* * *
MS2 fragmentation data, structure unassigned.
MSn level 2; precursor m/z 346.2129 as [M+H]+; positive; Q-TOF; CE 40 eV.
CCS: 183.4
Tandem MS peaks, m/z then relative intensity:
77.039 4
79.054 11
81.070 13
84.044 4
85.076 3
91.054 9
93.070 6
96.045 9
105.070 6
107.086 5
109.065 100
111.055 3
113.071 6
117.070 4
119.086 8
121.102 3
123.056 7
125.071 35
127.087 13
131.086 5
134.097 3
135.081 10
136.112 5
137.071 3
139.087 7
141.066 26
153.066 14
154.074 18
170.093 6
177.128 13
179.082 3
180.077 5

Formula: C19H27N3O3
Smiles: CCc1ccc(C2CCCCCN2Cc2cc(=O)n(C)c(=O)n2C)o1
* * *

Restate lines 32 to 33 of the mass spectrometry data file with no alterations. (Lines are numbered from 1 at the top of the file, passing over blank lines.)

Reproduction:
154.074 18
170.093 6